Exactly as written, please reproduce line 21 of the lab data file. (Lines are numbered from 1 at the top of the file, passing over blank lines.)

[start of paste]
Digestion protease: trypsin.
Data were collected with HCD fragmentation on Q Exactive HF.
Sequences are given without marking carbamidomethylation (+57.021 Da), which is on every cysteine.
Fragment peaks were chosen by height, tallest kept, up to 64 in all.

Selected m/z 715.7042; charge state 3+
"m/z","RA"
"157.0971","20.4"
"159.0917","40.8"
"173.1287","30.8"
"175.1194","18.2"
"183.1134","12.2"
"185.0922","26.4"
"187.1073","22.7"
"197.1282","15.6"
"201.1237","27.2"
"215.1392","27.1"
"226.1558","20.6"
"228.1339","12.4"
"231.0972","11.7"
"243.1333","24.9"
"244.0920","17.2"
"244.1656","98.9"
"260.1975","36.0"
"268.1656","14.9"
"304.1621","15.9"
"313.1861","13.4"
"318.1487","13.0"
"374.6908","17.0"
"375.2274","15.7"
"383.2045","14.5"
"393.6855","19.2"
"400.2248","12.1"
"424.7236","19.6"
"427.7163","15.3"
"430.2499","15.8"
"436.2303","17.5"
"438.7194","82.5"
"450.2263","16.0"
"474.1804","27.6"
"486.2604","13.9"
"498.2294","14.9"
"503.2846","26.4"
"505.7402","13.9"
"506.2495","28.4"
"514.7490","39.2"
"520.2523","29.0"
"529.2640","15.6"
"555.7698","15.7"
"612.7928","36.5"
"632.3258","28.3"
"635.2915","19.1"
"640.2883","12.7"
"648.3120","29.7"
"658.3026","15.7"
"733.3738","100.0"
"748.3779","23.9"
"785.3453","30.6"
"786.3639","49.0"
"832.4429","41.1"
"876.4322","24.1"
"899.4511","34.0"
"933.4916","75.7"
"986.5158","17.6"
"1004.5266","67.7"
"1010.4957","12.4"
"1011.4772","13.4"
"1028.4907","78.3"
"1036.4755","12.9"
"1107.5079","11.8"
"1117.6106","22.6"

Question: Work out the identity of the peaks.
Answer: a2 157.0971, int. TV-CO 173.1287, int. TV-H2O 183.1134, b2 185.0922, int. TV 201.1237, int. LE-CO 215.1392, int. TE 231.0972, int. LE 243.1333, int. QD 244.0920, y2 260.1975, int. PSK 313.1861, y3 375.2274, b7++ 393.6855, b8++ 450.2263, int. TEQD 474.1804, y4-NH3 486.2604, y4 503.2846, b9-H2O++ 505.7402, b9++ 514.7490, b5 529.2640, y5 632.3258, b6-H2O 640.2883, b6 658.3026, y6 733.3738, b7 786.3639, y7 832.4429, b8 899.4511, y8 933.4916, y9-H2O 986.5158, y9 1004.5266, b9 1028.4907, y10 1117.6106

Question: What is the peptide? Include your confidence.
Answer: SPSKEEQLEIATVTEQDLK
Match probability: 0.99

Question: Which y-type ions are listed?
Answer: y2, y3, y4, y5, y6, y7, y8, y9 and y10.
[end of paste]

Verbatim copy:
"244.0920","17.2"